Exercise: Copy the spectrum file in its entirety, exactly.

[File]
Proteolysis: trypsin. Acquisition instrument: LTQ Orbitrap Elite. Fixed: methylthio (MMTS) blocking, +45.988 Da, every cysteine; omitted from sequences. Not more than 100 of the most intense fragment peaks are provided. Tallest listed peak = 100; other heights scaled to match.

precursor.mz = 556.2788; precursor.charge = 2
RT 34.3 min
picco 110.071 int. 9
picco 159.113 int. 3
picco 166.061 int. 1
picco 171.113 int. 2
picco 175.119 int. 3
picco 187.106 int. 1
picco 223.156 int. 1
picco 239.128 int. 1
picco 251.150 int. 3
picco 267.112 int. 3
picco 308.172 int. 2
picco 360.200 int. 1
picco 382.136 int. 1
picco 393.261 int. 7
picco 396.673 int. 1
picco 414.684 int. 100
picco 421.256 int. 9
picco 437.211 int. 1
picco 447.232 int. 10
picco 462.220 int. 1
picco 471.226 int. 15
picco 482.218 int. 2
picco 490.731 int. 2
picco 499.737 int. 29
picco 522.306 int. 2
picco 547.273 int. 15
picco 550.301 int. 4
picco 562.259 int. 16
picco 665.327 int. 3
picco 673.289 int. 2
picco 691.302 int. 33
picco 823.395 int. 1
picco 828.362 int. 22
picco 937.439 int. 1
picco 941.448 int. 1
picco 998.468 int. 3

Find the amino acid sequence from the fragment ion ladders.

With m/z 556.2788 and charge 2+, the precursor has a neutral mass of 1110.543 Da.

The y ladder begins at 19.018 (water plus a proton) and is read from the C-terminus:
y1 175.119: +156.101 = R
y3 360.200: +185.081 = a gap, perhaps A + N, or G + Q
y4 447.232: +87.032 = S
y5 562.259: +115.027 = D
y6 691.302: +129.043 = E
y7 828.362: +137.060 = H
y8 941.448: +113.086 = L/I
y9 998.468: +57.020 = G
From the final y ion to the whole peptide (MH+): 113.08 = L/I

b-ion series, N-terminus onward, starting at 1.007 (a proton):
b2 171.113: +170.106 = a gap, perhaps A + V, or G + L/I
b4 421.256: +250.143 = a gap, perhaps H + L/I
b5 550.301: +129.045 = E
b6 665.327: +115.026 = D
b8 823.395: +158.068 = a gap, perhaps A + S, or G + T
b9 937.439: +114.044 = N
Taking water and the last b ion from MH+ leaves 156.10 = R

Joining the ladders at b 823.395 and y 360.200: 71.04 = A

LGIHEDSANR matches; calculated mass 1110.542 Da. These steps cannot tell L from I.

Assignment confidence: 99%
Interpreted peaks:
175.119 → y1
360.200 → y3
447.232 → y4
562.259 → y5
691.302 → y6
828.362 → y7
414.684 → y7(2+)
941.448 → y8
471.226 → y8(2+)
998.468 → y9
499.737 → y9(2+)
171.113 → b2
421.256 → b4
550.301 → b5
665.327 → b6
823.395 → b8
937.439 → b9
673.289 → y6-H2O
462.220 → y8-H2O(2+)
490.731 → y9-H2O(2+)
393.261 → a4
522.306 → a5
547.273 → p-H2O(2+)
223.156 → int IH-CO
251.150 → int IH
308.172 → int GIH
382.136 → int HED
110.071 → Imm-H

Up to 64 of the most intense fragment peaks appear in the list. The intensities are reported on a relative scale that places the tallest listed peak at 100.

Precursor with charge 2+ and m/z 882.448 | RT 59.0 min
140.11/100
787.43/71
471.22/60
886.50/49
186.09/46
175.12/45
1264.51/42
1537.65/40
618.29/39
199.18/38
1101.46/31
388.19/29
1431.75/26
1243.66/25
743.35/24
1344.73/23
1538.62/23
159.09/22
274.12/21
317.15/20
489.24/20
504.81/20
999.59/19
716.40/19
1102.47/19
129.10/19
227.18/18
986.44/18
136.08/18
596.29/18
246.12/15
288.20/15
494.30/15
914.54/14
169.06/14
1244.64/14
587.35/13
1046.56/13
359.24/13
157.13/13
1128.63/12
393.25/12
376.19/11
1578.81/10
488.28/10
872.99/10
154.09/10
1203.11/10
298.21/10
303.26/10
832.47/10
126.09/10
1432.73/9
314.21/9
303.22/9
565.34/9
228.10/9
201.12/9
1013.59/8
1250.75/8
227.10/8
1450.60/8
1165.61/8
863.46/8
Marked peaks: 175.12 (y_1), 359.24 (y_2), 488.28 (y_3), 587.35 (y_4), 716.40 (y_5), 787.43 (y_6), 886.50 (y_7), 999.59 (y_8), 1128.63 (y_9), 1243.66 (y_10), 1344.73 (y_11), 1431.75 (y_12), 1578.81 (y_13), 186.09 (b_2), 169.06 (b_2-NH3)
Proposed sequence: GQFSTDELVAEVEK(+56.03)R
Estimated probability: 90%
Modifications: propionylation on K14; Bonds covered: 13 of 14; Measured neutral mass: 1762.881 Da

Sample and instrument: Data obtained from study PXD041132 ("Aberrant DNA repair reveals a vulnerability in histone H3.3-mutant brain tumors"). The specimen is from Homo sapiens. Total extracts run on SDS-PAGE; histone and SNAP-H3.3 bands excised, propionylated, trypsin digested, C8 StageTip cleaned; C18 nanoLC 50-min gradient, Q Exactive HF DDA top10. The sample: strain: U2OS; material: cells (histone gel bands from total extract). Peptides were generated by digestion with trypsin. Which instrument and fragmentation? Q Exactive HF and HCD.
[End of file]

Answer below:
Proteolysis: trypsin. Acquisition instrument: LTQ Orbitrap Elite. Fixed: methylthio (MMTS) blocking, +45.988 Da, every cysteine; omitted from sequences. Not more than 100 of the most intense fragment peaks are provided. Tallest listed peak = 100; other heights scaled to match.

precursor.mz = 556.2788; precursor.charge = 2
RT 34.3 min
picco 110.071 int. 9
picco 159.113 int. 3
picco 166.061 int. 1
picco 171.113 int. 2
picco 175.119 int. 3
picco 187.106 int. 1
picco 223.156 int. 1
picco 239.128 int. 1
picco 251.150 int. 3
picco 267.112 int. 3
picco 308.172 int. 2
picco 360.200 int. 1
picco 382.136 int. 1
picco 393.261 int. 7
picco 396.673 int. 1
picco 414.684 int. 100
picco 421.256 int. 9
picco 437.211 int. 1
picco 447.232 int. 10
picco 462.220 int. 1
picco 471.226 int. 15
picco 482.218 int. 2
picco 490.731 int. 2
picco 499.737 int. 29
picco 522.306 int. 2
picco 547.273 int. 15
picco 550.301 int. 4
picco 562.259 int. 16
picco 665.327 int. 3
picco 673.289 int. 2
picco 691.302 int. 33
picco 823.395 int. 1
picco 828.362 int. 22
picco 937.439 int. 1
picco 941.448 int. 1
picco 998.468 int. 3

Find the amino acid sequence from the fragment ion ladders.

With m/z 556.2788 and charge 2+, the precursor has a neutral mass of 1110.543 Da.

The y ladder begins at 19.018 (water plus a proton) and is read from the C-terminus:
y1 175.119: +156.101 = R
y3 360.200: +185.081 = a gap, perhaps A + N, or G + Q
y4 447.232: +87.032 = S
y5 562.259: +115.027 = D
y6 691.302: +129.043 = E
y7 828.362: +137.060 = H
y8 941.448: +113.086 = L/I
y9 998.468: +57.020 = G
From the final y ion to the whole peptide (MH+): 113.08 = L/I

b-ion series, N-terminus onward, starting at 1.007 (a proton):
b2 171.113: +170.106 = a gap, perhaps A + V, or G + L/I
b4 421.256: +250.143 = a gap, perhaps H + L/I
b5 550.301: +129.045 = E
b6 665.327: +115.026 = D
b8 823.395: +158.068 = a gap, perhaps A + S, or G + T
b9 937.439: +114.044 = N
Taking water and the last b ion from MH+ leaves 156.10 = R

Joining the ladders at b 823.395 and y 360.200: 71.04 = A

LGIHEDSANR matches; calculated mass 1110.542 Da. These steps cannot tell L from I.

Assignment confidence: 99%
Interpreted peaks:
175.119 → y1
360.200 → y3
447.232 → y4
562.259 → y5
691.302 → y6
828.362 → y7
414.684 → y7(2+)
941.448 → y8
471.226 → y8(2+)
998.468 → y9
499.737 → y9(2+)
171.113 → b2
421.256 → b4
550.301 → b5
665.327 → b6
823.395 → b8
937.439 → b9
673.289 → y6-H2O
462.220 → y8-H2O(2+)
490.731 → y9-H2O(2+)
393.261 → a4
522.306 → a5
547.273 → p-H2O(2+)
223.156 → int IH-CO
251.150 → int IH
308.172 → int GIH
382.136 → int HED
110.071 → Imm-H

Up to 64 of the most intense fragment peaks appear in the list. The intensities are reported on a relative scale that places the tallest listed peak at 100.

Precursor with charge 2+ and m/z 882.448 | RT 59.0 min
140.11/100
787.43/71
471.22/60
886.50/49
186.09/46
175.12/45
1264.51/42
1537.65/40
618.29/39
199.18/38
1101.46/31
388.19/29
1431.75/26
1243.66/25
743.35/24
1344.73/23
1538.62/23
159.09/22
274.12/21
317.15/20
489.24/20
504.81/20
999.59/19
716.40/19
1102.47/19
129.10/19
227.18/18
986.44/18
136.08/18
596.29/18
246.12/15
288.20/15
494.30/15
914.54/14
169.06/14
1244.64/14
587.35/13
1046.56/13
359.24/13
157.13/13
1128.63/12
393.25/12
376.19/11
1578.81/10
488.28/10
872.99/10
154.09/10
1203.11/10
298.21/10
303.26/10
832.47/10
126.09/10
1432.73/9
314.21/9
303.22/9
565.34/9
228.10/9
201.12/9
1013.59/8
1250.75/8
227.10/8
1450.60/8
1165.61/8
863.46/8
Marked peaks: 175.12 (y_1), 359.24 (y_2), 488.28 (y_3), 587.35 (y_4), 716.40 (y_5), 787.43 (y_6), 886.50 (y_7), 999.59 (y_8), 1128.63 (y_9), 1243.66 (y_10), 1344.73 (y_11), 1431.75 (y_12), 1578.81 (y_13), 186.09 (b_2), 169.06 (b_2-NH3)
Proposed sequence: GQFSTDELVAEVEK(+56.03)R
Estimated probability: 90%
Modifications: propionylation on K14; Bonds covered: 13 of 14; Measured neutral mass: 1762.881 Da

Sample and instrument: Data obtained from study PXD041132 ("Aberrant DNA repair reveals a vulnerability in histone H3.3-mutant brain tumors"). The specimen is from Homo sapiens. Total extracts run on SDS-PAGE; histone and SNAP-H3.3 bands excised, propionylated, trypsin digested, C8 StageTip cleaned; C18 nanoLC 50-min gradient, Q Exactive HF DDA top10. The sample: strain: U2OS; material: cells (histone gel bands from total extract). Peptides were generated by digestion with trypsin. Which instrument and fragmentation? Q Exactive HF and HCD.